Ranks 1st in doing in business in Greece
Attica accounts for almost half of Greece’s national economy
Located in central Greece, Attica is the country’s commercial and cultural hub, the seat of government, and home to almost 40% of the population and 50% of economic activity.
Attica has the most diversified economy in Greece and is a major destination for foreign investment. The drivers of the region’s economy include tourism, manufacturing, mining, real estate, maritime services, logistics, financial services, hi-tech and life sciences, agribusiness, along with wholesale and retail trade.
The Port of Piraeus, located just a few miles south of the city centre, is Greece’s largest port, the second busiest container terminal in the Mediterranean, and one of the top 10 container ports in Europe. Investments in road and rail, port facilities, logistics, and warehousing are positioning the region as a major transhipment centre for Southeast Europe.
The region’s rich cultural heritage, which includes UNESCO world heritage sites like the Acropolis, is a major tourism draw, while there has been increasing investment – both by international companies and individual investors – in real estate and tourism assets.
Recent landmark privatisations have included the redevelopment of the old Athens airport in Hellinikon, the privatisation of the Astir Vouliagmeni resort complex south of the city, and the privatisation of the Alimos Marina – the largest marina in southeastern Europe.
Home to almost 40% of the Greek population and half of economic activity
Piraeus Port is the second largest and fastest growing container terminal in the Mediterranean
A key tourism market draws more than 5.5 million visitors a year
Infrastructure and Logistics
Infrastructure and Logistics
The number of international visitors to Attica has more than doubled in the last few years to 5.5 million.
Athens is the country’s tourist capital, thanks to its rich cultural heritage, mild climate, and status as Greece’s transport hub. According to the Greek Tourism Confederation (SETE), the capital attracted more than 5.5 million tourists in 2018, up from 2.6 million in 2012 and accounting for 16% of tourist arrivals and 15% of tourism receipts. More than a dozen hotel investments by major travel and hospitality operators like Marriot, The Four Seasons, Hyatt, and Wyndham, have opened their doors or are under development.Learn more about Tourism in Greece
Piraeus is the Mediterranean’s second busiest container port.
Located on a flat plain west of Athens and a few miles from Piraeus, Greece is building a new logistics centre. The project calls for 235,000 square metres of buildings that will include 210,000 square metres of floor space to accommodate up to 250,000 shipping pallets. Two five-story vehicle terminals will have space for 4,000 automobiles, with spaces also for trucks. The facilities, with inter-modal capabilities, will be able to service up to 400 trucks and 50 train cars per day and will be able to provide a broad range of services, including customs brokering, heavy vehicle maintenance, waste management, and recycling. The massive freight village on the Thriasio Plain west of Athens – combined with Greece’s shipping prowess – is the flagship project meant to position the country as a transport and logistics hub for Southeast Europe.Learn more about Infrastructure and Logistics in Greece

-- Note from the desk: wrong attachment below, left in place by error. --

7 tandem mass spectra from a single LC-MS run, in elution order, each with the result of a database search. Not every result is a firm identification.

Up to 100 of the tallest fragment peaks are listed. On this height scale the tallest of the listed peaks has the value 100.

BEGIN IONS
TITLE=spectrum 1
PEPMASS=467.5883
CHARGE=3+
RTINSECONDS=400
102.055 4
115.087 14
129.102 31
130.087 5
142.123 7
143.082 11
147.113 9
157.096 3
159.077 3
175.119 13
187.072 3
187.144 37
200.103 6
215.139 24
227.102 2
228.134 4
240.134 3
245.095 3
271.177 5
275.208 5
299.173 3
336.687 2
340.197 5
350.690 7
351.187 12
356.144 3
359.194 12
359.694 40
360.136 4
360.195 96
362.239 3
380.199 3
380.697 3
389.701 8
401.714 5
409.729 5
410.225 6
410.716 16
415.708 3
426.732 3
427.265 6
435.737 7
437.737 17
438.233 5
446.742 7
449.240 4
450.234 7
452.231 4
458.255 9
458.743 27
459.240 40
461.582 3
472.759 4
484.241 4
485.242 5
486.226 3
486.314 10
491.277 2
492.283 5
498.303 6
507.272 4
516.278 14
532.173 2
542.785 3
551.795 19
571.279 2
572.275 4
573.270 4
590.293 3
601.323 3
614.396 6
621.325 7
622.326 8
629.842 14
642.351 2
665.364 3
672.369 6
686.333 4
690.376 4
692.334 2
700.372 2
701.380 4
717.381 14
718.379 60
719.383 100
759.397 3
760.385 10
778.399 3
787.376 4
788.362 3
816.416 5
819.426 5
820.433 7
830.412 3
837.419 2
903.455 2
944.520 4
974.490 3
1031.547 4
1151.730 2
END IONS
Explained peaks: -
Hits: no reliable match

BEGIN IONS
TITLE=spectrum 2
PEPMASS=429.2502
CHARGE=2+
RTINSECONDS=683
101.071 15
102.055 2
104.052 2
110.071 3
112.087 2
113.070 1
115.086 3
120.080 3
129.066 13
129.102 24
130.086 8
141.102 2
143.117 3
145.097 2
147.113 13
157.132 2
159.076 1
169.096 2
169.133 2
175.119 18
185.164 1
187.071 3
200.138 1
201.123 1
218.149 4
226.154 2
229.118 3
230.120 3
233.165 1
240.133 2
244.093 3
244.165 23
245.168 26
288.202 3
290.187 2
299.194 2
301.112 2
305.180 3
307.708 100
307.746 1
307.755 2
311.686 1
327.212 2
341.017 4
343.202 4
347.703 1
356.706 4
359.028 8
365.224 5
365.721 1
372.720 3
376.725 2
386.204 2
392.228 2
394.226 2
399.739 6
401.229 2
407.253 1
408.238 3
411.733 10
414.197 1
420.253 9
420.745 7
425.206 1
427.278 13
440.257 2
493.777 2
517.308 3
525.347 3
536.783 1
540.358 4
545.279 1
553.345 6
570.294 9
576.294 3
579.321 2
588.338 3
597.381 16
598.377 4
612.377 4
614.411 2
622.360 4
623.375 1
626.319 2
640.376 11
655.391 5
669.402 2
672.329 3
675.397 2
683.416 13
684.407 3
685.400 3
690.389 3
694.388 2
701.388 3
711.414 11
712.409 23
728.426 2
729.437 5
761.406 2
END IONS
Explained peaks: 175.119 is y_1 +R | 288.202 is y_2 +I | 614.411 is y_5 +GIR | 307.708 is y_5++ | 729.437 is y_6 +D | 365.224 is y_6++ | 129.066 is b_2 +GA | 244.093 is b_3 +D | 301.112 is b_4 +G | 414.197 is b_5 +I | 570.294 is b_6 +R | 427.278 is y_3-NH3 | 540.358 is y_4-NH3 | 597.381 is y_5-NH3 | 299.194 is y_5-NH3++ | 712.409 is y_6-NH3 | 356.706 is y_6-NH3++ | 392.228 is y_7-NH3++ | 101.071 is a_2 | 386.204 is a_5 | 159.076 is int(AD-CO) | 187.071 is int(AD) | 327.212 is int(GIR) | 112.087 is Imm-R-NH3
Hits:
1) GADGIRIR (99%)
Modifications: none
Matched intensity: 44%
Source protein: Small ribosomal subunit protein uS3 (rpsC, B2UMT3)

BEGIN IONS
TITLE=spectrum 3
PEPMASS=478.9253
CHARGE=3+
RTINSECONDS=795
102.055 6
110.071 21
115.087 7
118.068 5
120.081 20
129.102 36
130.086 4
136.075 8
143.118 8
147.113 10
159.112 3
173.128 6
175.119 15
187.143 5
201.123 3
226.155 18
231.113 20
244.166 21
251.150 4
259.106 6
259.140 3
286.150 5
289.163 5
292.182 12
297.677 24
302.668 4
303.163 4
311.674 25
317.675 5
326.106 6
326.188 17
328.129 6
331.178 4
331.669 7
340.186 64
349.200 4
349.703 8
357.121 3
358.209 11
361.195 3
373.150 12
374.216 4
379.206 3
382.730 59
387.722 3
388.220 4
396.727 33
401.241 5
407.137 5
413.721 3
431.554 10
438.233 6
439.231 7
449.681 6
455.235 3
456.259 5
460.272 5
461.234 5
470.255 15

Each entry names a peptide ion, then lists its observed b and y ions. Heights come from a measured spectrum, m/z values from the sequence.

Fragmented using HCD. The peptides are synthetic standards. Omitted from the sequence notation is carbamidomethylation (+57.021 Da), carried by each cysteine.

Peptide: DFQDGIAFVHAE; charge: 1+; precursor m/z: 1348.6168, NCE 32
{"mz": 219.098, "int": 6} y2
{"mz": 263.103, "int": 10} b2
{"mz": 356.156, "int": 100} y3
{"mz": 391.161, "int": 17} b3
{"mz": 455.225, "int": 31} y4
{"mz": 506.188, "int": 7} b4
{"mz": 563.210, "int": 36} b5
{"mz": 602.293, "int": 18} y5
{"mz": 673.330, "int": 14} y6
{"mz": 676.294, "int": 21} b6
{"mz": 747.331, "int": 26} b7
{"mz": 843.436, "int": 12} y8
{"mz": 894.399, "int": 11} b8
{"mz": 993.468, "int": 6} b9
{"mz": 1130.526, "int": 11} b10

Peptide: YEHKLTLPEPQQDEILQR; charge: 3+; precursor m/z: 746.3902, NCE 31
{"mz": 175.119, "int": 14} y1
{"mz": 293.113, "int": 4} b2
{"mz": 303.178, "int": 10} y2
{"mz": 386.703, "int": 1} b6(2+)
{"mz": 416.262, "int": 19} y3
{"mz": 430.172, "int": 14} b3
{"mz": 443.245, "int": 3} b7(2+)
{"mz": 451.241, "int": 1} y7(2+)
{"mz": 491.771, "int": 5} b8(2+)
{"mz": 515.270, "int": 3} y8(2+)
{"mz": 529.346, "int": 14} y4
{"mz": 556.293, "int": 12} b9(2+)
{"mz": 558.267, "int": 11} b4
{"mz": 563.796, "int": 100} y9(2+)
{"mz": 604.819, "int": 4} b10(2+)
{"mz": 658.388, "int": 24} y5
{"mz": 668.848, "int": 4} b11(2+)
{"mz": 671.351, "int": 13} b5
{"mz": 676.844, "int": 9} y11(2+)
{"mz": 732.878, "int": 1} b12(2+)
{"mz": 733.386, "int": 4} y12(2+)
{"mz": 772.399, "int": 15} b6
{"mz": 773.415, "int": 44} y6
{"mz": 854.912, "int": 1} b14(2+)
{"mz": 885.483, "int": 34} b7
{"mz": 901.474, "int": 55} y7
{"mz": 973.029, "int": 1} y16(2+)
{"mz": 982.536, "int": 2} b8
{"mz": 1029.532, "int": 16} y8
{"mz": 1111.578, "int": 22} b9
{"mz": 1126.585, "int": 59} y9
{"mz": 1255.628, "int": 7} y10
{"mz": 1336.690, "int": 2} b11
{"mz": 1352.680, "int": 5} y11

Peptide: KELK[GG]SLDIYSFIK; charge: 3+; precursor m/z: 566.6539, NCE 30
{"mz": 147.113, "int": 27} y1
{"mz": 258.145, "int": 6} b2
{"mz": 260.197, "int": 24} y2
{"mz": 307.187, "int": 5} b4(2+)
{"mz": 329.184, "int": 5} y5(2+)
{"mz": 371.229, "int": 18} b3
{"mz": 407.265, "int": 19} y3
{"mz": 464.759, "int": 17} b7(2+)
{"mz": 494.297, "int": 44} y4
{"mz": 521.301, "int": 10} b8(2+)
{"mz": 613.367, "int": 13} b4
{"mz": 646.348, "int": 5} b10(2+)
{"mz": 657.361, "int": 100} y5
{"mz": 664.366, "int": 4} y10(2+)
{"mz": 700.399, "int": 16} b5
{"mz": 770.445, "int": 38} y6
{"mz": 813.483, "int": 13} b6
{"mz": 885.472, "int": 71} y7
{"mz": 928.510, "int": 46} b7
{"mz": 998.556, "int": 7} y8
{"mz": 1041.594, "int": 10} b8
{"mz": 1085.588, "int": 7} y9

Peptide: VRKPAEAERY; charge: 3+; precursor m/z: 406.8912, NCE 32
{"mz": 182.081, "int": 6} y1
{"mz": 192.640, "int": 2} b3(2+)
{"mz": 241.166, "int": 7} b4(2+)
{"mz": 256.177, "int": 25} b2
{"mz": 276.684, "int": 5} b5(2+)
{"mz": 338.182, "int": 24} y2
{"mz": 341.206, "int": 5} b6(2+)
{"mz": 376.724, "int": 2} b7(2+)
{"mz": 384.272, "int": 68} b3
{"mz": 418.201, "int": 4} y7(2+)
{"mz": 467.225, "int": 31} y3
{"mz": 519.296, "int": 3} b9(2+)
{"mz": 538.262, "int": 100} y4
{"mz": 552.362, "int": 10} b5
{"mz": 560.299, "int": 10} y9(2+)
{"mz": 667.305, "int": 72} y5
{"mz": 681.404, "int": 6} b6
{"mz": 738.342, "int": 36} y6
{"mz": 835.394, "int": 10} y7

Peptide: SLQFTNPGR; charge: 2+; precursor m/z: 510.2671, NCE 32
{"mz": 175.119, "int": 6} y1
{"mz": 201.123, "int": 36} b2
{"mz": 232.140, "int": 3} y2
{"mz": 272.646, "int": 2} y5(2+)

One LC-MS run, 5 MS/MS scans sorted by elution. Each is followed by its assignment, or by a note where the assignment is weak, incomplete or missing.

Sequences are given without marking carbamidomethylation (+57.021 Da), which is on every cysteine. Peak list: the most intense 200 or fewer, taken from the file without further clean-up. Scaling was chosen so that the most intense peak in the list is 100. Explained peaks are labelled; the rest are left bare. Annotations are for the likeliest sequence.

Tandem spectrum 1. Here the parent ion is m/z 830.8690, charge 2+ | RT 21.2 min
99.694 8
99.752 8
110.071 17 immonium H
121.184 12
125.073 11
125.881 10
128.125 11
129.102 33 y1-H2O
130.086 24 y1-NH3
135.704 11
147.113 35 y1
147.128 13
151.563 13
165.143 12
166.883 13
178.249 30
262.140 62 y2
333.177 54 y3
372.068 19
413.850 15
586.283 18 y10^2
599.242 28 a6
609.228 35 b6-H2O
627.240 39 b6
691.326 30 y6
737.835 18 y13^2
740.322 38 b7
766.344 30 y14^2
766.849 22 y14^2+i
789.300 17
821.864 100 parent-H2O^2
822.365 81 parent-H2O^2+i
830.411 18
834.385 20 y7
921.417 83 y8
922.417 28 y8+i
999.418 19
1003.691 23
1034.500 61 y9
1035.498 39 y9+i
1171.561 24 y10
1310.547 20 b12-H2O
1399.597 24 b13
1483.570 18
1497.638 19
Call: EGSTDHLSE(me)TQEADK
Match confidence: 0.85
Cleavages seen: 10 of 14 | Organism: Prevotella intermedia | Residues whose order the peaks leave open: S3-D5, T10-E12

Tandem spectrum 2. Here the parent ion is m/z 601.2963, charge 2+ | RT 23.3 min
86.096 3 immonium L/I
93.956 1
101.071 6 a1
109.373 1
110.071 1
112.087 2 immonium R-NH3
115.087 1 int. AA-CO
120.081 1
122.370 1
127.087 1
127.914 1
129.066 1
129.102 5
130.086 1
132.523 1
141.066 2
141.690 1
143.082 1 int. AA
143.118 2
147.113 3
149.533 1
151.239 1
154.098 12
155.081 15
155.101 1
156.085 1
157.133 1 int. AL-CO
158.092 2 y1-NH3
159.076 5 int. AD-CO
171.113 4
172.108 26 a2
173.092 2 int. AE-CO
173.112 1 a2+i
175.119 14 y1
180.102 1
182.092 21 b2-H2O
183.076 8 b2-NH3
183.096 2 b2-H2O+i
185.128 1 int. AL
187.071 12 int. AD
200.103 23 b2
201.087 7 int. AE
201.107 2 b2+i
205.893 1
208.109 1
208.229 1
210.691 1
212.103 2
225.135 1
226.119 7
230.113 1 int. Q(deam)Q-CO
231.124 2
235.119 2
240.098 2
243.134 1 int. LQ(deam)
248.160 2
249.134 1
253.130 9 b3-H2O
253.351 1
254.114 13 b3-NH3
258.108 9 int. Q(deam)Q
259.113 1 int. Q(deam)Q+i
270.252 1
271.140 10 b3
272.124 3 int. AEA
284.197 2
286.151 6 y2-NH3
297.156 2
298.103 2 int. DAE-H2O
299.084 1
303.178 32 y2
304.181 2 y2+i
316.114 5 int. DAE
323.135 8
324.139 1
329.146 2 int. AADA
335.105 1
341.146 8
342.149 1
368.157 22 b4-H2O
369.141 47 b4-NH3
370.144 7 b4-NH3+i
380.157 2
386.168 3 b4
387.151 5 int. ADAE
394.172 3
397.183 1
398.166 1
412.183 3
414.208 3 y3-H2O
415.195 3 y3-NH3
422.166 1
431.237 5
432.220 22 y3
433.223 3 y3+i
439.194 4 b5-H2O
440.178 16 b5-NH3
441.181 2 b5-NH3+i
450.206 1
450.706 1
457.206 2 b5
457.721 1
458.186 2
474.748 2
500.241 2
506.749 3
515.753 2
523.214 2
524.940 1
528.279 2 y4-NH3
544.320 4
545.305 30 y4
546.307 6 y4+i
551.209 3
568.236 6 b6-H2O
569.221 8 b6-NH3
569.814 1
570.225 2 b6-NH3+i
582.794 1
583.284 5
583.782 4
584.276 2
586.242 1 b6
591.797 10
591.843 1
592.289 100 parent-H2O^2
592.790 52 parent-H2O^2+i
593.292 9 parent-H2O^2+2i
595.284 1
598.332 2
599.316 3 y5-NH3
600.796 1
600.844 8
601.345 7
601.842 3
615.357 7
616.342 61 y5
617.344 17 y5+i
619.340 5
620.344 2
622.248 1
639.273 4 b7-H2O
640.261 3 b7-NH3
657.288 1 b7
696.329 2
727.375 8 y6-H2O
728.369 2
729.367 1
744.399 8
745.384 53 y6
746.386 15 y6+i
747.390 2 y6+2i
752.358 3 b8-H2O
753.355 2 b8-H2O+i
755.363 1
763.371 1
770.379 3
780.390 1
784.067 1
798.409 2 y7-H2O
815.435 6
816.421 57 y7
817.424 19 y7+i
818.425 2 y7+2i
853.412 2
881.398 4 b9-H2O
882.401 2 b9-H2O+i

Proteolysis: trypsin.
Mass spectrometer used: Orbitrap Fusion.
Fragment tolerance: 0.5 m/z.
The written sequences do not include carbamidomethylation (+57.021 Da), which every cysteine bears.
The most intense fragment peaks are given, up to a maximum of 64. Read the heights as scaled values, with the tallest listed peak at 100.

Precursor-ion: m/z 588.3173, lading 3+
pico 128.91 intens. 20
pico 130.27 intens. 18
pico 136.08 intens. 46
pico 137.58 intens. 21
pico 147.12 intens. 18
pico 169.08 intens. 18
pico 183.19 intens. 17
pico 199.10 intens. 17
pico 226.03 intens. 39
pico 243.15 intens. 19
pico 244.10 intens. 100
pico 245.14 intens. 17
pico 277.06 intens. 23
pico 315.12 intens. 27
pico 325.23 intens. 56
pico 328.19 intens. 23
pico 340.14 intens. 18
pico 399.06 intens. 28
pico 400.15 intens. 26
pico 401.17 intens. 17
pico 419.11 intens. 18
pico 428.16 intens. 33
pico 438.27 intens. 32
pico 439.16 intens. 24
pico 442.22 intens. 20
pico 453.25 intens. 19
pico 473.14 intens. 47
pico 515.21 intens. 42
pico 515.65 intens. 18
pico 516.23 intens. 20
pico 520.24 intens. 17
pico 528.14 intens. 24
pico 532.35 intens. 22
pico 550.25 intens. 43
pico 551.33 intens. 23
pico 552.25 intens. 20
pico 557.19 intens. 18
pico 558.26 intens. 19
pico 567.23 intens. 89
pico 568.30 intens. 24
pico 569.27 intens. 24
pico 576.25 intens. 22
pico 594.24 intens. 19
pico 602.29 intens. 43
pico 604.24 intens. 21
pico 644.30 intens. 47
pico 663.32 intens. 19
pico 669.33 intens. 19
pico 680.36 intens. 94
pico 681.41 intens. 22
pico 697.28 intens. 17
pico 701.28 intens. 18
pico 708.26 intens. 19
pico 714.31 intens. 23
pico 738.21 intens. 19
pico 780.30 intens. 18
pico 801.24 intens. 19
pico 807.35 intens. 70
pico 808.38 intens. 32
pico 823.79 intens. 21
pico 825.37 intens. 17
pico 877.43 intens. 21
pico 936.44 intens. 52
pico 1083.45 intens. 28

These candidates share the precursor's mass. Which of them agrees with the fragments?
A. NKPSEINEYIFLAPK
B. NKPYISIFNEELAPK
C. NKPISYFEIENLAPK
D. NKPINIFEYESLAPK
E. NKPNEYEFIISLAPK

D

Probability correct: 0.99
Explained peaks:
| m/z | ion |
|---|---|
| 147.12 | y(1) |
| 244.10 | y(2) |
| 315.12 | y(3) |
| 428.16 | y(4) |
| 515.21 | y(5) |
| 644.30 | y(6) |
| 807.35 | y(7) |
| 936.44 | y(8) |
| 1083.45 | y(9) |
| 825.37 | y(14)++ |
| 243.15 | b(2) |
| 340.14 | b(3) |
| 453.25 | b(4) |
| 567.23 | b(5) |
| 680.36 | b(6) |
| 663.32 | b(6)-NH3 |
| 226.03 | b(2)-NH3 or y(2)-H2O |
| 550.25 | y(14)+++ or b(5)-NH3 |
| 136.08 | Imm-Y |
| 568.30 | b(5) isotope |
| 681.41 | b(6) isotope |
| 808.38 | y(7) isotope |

Athens leads the way in the rebound of Greece’s residential property prices.
Property prices in Athens and surrounding region are on the rise, after falling more than 40% from their peak before the financial crisis in 2010. According to provisional data from the Bank of Greece, apartment prices increased at an accelerating pace in 2019, indicating that nominal apartment prices increased by 7.2% versus 2018, with the strongest price surge registered in Athens. The real estate sector’s upturn was also reflected in the number and volume of building permits, with growth rates of 59.3% in Greece’s capital city in the first 10 months of 2019 against the same interim in 2018. Both corporate and retail investors have been investing in real estate, either directly or indirectly through financial assets in select areas near the centre of Athens or along the waterfront. The redevelopment of the old Hellinikon airport south of Athens is expected to transform the southern suburbs of the capital. The €8 billion project, situated on a land parcel larger than Monaco, is one of the largest urban redevelopment projects in Europe.Learn more about Real Estate in Greece
Following Greece’s financial crisis, Attica has seen incomes and asset prices recover and unemployment decline.
GDP in 2018, in current prices
Per capita GDP in 2018, in current prices
Contribution to national GDP (2018
Percentage of active regional population with tertiary education and/or employed in science and technology (2018)
About three quarters of Attica’s population is in the working-age group of 20-59 years.
Attica, the most populated region in Greece, encompassing the capital city Athens, is home to 35% of the country’s total population. The region has a total population of 3.7 million permanent residents. Athens is Greece’s largest city and one of the oldest in the world, with a recorded history that goes back 3,400 years. Classical Athens was a centre for philosophy, art, and learning and is considered the cradle of Western civilisation and democracy. Today, Athens is a cosmopolitan metropolis that is the financial, political, cultural, and economic centre for the country.
Share of Greek population (2019)
Tertiary Educational Attainment of population aged between 25-64 (2018)
Population Density (2018)
Sources: Eurostat, Hellenic Statistical Authority, European Commission, Regional Governments, SETE, Enterprise Greece, and HWEA